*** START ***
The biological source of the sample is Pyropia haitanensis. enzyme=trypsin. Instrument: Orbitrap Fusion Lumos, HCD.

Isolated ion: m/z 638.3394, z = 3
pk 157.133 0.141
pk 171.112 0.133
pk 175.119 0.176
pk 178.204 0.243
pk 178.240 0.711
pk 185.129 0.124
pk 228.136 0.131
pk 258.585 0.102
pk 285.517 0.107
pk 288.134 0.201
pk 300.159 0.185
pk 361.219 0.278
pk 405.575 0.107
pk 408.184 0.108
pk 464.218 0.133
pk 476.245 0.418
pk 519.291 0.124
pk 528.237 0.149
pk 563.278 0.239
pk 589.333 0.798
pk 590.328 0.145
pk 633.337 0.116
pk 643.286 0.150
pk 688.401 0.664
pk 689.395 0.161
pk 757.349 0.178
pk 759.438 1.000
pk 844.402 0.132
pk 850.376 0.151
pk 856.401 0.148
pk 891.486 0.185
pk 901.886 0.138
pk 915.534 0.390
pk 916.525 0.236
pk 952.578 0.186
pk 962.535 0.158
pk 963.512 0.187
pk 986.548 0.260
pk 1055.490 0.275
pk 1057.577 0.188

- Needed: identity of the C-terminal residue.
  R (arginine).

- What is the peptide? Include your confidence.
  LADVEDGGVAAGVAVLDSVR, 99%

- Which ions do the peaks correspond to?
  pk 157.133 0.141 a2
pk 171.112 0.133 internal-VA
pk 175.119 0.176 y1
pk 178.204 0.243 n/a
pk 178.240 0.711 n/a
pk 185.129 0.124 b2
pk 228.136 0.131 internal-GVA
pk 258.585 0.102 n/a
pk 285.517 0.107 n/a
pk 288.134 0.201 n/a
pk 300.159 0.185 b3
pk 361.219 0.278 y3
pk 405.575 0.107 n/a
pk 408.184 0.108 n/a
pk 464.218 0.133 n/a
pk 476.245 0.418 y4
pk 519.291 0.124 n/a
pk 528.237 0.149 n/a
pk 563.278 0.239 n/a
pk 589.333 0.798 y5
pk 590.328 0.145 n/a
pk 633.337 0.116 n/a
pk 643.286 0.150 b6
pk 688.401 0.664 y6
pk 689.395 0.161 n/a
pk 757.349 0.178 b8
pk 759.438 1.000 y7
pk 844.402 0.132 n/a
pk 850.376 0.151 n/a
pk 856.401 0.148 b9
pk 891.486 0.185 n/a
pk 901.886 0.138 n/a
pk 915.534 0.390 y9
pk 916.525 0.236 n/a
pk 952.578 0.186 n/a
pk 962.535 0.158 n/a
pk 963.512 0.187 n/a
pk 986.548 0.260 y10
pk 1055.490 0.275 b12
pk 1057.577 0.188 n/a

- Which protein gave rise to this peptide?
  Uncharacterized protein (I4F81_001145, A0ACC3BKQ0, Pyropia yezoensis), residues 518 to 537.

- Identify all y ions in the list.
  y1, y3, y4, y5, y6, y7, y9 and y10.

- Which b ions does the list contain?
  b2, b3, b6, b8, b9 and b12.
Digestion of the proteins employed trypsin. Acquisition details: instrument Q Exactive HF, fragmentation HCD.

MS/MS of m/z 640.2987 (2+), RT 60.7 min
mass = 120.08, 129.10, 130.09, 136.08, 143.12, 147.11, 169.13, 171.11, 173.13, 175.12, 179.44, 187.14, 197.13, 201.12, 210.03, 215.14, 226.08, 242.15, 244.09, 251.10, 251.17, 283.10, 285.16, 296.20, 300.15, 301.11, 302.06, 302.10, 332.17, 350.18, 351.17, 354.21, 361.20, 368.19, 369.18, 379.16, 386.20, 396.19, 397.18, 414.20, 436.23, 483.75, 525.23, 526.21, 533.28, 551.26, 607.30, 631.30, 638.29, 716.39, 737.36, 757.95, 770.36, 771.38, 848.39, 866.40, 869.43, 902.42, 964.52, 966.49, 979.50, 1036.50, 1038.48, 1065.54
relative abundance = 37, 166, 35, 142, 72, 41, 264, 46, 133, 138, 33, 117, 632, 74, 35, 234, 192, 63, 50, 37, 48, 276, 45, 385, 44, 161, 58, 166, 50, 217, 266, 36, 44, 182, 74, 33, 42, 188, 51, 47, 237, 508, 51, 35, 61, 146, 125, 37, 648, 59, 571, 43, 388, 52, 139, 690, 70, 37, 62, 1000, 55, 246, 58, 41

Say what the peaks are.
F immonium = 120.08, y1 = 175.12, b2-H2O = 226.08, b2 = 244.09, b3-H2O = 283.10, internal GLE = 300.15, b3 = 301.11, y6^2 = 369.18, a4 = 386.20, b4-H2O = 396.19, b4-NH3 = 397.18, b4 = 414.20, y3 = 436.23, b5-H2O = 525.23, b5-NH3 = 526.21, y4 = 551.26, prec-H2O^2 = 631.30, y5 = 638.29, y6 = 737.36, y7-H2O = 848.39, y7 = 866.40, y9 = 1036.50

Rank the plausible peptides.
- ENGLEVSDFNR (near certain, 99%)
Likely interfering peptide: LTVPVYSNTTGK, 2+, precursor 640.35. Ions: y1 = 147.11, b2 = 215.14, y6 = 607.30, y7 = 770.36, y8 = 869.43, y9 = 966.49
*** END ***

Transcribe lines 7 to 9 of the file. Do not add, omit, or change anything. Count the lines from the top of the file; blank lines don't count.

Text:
pk 178.240 0.711
pk 185.129 0.124
pk 228.136 0.131